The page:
Depends on the story, but I can get carried away with research. I love it! For instance, for my contemporary story, Going with Gravity, I used a current news story about a plane losing its fuselage mid-flight as the starting point. A visitor’s guide from Hawaii provided setting details, and I used an online language translator for Hawaiian phrases. The web’s a great resource for just about everything. For the Key West historical, I spent an afternoon in their library copying old letters and articles, plus bought five books on local lore and shipwrecks.
Have you experienced writer’s block? If so, how did you work through it?
Writer’s block is a story’s way of forcing a writer to address something that’s missing, I think. As I said, I usually am in the middle of several stories at once, so if I hit a snag on one, I turn to another. Sometimes, taking my complete focus away from a story will help me “see” it better as a whole, and realize what’s missing, or a character will step up and assert her/himself.
If you weren’t writing, what would you be doing?
Hmm, good question. Whatever it might be, I wouldn’t be too happy. Only writing really gratifies me, makes me feel I’m fulfilling my purpose.
What truly motivates you in general on in your writing?
Whatever I do, I try to do it the best I can. There’s great gratification in knowing I put forth my best effort, and hopefully the result reflects it – in writing, or in life.
What do you find to be the most rewarding thing about being a writer?
Feeling as if I’m connecting with readers, touching them emotionally, writing stories that will stay with them longer than after they’ve stopped reading.
Among your own manuscripts, do you have a favorite? Favorite hero or heroine?
That’s like choosing a favorite child. I can’t do it. While I’m writing each one, that one tends to engage me completely (though I usually have several in various stages of completion)
So tell us about your latest release.
My urban fantasy novella, One Soul for Sale, was a lot of fun to write. Madelyn’s an artist who hates her day job but can’t seem to make any headway with her sketches. Depressed, she posts her soul for sale on UBuy, and two bidders fight for it (literally, she learns after a sleepless night of monsters battling). The winning bidder asks to meet her, and gives her tasks to perform. A shadowy figure begins to follow her, and she discovers the losing bidder doesn’t like to lose. Though the story deals with heavy issues such as life and death and fulfilling personal goals, I used a very light touch, one I hope readers will enjoy.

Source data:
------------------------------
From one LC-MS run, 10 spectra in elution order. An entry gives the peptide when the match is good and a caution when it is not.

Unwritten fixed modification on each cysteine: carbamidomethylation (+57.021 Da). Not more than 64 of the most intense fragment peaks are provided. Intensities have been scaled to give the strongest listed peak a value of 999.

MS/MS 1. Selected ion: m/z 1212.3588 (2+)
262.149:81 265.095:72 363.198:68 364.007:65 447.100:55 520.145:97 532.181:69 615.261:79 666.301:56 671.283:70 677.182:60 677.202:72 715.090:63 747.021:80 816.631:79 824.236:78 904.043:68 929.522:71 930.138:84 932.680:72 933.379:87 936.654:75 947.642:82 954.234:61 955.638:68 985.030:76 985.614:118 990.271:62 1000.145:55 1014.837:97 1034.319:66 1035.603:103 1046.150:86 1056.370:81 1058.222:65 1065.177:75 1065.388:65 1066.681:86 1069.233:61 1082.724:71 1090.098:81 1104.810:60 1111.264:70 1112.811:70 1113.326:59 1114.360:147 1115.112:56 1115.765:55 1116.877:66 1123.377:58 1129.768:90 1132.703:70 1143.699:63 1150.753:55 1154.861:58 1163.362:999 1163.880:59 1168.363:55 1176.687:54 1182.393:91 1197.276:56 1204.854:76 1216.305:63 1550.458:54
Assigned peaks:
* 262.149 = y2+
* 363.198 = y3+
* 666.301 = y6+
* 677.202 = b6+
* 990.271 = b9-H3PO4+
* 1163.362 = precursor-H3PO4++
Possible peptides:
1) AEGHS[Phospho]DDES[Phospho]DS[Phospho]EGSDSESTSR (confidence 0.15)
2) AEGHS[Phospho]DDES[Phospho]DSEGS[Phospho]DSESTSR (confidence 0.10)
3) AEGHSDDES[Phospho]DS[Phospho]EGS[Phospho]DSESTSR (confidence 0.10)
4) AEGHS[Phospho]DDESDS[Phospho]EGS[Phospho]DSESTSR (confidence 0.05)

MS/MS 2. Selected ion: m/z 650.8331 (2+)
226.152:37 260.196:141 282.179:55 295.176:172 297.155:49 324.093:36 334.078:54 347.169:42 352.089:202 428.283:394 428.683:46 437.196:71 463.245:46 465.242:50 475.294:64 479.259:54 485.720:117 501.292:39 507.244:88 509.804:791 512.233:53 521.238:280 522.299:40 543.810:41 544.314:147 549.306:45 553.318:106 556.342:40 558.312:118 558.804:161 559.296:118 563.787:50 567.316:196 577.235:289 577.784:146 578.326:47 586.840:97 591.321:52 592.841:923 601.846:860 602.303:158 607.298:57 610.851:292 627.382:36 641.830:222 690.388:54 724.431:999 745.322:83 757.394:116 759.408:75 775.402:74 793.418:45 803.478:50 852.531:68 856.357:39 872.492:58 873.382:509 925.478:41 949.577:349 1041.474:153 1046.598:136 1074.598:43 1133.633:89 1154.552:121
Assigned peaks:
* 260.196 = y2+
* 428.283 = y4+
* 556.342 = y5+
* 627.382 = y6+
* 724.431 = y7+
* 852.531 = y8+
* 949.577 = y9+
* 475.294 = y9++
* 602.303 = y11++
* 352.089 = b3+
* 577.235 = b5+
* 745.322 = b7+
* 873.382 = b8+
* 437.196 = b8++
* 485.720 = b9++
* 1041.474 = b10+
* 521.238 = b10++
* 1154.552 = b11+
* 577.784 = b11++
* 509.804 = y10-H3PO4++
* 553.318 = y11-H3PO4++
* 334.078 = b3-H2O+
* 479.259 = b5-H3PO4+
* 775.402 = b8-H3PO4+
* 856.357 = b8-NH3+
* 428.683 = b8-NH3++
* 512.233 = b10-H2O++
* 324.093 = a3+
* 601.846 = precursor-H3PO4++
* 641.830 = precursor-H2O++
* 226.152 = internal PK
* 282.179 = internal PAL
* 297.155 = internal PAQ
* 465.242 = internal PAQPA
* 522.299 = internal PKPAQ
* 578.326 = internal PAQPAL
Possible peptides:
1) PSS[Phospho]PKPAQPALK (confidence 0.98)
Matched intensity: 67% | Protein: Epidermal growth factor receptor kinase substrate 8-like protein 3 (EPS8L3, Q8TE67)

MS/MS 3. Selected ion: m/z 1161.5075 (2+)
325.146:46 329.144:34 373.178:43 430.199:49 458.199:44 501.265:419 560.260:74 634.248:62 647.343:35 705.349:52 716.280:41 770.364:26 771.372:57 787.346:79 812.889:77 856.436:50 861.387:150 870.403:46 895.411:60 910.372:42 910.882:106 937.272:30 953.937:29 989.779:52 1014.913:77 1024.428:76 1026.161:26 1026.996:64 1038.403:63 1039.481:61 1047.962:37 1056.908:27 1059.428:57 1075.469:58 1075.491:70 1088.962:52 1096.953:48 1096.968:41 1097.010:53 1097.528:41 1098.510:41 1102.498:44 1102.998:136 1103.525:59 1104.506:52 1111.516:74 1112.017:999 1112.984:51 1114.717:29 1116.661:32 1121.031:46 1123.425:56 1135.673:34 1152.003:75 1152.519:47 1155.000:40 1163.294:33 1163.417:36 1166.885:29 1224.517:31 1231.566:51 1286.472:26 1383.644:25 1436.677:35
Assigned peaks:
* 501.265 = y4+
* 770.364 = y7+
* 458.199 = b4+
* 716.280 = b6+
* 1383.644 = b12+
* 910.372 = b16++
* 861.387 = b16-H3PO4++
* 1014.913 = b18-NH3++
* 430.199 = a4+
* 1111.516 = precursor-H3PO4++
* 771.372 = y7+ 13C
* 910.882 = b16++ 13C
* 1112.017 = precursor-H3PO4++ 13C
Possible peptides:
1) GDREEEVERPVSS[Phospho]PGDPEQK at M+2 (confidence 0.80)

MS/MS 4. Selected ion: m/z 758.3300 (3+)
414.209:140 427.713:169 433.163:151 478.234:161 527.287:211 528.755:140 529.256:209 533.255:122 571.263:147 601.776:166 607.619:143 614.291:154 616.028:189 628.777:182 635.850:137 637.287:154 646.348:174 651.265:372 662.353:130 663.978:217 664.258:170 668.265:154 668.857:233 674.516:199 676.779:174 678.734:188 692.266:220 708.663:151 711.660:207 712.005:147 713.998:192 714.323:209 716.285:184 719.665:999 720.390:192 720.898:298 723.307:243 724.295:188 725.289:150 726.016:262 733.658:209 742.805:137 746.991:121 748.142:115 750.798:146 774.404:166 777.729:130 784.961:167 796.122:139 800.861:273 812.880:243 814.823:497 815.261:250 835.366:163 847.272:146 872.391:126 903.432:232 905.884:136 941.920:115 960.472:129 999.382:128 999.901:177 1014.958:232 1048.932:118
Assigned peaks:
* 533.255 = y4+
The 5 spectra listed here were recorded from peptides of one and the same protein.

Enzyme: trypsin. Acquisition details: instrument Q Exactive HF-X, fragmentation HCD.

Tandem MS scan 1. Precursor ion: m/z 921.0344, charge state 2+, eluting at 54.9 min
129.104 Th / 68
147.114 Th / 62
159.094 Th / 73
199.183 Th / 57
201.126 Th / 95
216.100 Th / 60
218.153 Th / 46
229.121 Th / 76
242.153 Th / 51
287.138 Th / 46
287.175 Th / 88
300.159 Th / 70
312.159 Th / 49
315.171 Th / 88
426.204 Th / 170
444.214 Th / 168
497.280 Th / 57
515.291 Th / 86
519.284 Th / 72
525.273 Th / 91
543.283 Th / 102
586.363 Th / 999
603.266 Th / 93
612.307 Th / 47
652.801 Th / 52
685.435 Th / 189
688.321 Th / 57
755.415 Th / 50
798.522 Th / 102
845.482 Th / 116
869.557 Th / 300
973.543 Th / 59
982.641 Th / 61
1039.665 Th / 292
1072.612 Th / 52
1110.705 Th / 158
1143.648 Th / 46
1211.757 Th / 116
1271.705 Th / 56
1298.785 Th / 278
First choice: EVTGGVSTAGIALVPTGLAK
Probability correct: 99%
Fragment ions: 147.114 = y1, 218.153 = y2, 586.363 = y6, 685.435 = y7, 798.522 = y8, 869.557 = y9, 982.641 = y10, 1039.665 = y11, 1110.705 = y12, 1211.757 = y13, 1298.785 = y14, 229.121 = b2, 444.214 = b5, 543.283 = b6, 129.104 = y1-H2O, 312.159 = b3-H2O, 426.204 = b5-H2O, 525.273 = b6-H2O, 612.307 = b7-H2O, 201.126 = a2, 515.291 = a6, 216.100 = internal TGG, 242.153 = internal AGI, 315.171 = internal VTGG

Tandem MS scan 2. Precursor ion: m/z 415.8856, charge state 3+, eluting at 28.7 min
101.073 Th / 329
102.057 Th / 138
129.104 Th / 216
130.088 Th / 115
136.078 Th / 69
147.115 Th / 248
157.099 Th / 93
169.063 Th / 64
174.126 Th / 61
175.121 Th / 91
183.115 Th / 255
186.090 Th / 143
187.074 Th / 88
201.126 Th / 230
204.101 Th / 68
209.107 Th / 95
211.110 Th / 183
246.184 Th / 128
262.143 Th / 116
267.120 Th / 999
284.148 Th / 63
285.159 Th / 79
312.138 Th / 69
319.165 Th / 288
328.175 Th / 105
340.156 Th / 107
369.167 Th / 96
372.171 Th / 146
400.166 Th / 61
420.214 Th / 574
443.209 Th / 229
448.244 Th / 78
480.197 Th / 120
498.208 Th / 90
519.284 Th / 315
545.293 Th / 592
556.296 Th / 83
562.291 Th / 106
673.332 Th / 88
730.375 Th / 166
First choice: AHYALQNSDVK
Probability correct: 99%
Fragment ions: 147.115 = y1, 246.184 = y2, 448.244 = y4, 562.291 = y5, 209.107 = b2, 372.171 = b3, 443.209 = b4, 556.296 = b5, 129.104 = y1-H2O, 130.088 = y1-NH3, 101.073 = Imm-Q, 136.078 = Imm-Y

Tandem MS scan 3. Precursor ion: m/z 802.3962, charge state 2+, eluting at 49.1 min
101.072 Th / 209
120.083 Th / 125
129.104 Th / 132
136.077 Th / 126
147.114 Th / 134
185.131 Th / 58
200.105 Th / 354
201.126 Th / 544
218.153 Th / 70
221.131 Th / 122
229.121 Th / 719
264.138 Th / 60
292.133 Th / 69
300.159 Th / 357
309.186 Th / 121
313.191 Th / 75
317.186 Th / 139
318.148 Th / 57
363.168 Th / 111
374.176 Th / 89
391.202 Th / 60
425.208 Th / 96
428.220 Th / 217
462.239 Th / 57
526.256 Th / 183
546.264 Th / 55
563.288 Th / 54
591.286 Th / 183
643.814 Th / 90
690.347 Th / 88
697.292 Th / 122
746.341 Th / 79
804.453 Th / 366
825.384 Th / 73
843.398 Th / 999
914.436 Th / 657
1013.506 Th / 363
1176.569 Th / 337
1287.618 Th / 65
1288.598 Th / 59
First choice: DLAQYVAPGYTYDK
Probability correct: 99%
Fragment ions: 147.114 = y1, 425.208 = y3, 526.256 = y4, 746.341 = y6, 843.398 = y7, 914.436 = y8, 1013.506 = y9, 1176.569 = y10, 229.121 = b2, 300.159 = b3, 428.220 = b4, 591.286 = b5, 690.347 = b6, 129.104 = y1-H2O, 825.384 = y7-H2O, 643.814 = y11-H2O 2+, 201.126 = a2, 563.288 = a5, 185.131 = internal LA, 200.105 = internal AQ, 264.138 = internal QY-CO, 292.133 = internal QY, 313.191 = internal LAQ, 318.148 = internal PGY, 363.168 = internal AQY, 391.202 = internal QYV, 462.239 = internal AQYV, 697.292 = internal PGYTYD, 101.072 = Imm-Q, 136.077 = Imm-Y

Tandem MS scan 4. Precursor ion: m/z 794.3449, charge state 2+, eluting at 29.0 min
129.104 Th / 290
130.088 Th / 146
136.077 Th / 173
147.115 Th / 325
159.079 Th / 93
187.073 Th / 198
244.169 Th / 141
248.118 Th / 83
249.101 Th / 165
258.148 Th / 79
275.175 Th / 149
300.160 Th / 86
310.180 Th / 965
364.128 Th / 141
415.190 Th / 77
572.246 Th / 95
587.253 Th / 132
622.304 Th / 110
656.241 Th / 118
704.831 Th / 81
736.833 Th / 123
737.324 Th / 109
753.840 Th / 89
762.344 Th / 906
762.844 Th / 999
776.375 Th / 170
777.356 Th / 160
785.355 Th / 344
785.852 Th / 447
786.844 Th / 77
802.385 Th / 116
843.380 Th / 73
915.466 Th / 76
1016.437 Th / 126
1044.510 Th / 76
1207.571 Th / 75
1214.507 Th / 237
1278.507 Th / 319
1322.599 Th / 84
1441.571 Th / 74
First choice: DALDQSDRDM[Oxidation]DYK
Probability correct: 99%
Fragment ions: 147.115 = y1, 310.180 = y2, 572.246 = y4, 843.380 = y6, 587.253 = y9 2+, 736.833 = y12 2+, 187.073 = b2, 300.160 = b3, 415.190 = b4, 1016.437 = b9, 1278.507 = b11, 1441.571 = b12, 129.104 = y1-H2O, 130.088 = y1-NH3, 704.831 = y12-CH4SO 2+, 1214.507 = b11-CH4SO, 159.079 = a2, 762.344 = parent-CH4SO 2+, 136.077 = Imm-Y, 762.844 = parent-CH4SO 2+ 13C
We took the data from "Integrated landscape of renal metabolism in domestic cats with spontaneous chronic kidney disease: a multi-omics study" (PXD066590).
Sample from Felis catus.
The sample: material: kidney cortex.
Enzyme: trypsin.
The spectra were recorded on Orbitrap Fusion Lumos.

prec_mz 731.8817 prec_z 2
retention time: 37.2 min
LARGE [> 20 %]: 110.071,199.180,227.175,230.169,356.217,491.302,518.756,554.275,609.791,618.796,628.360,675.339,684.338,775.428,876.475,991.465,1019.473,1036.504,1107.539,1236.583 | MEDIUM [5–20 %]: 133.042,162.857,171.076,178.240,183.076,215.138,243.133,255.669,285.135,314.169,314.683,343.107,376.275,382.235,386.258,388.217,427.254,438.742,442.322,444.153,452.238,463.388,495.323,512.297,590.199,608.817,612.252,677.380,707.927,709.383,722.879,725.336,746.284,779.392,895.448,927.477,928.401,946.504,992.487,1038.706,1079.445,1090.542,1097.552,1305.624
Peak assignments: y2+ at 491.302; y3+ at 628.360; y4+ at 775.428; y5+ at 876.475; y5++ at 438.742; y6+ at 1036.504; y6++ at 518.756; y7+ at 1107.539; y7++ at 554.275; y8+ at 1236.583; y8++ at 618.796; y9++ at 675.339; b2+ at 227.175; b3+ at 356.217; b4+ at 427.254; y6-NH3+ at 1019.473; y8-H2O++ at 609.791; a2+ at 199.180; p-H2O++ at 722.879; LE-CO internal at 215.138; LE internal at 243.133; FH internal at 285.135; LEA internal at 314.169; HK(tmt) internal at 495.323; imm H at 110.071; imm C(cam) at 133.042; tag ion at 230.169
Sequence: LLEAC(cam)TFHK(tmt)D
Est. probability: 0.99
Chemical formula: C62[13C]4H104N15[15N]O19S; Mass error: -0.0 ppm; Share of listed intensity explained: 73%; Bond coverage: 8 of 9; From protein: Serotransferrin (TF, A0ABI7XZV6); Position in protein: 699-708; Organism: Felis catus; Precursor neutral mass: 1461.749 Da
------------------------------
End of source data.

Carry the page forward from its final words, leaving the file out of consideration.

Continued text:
Sounds cool. How do we find out more about you and your books? Do you have a web site? Blog?
What can we expect from you in the future?
Hopefully lots more of the same! I have a backlog of stories ranging from paranormal to historical to contemporary, all clamoring for attention.
In addition to the historical and paranormal shorts released by The Wild Rose Press so far this year, I have a few others scheduled: a short women’s fiction from Wild Child Publishing, an erotic novella and short urban fantasy from Freya’s Bower, a women’s fiction novella from Eternal Press, two short contemporary stories from The Wild Rose Press, and a short urban fantasy from Shadowfire Press.
Thanks again for the interview, Cate!
Thanks so much for having me as a guest, Nita! I’d love to give away a PDF copy of One Soul for Sale to a commenter – tell me what draws you to a story: the blurb? the characters? the cover? What leaves you satisfied after reading the last word?
Did you hear that?! You can win a free copy of Cate’s latest release just by answering a question or two!
Before we close, here’s a link to an excerpt
Tremors II: Aftershocks dvd from One Soul for Sale, available June 7 from Eternal Press (www.eternalpress.ca):
And check out this awesome trailer!
by Nita on June 27th, 2009
filed under Uncategorized
Ali G Indahouse hd I have an interview with Cate Masters on Monday. She’ll be giving away a free pdf copy of her latest release to one lucky commentor! And Celia Yeary will be by soon for visit, too! Stay tuned for more info.
by Nita on June 8th, 2009
filed under The Wagonmaster
Rose at Literary Nymphs wrote a lovely review for THE WAGONMASTER. She awarded 5 Nymphs and a “Golden Blush Recommended Read.”
Rose called THE WAGONMASTER ”a fantastic read that I highly recommend to fans of the genre.”
Read the rest of her review HERE
BTW, I can’t resist crowing just a bit. THE WAGONMASTER is still FB’s #1 Bestseller at Fictionwise and now it’s also their #1 Highest Rated! I must say that I am completely honored by that ranking. FB’s books consistently receive high marks at Fictionwise. To be ranked the best (even if it’s only for a short time) is high praise indeed.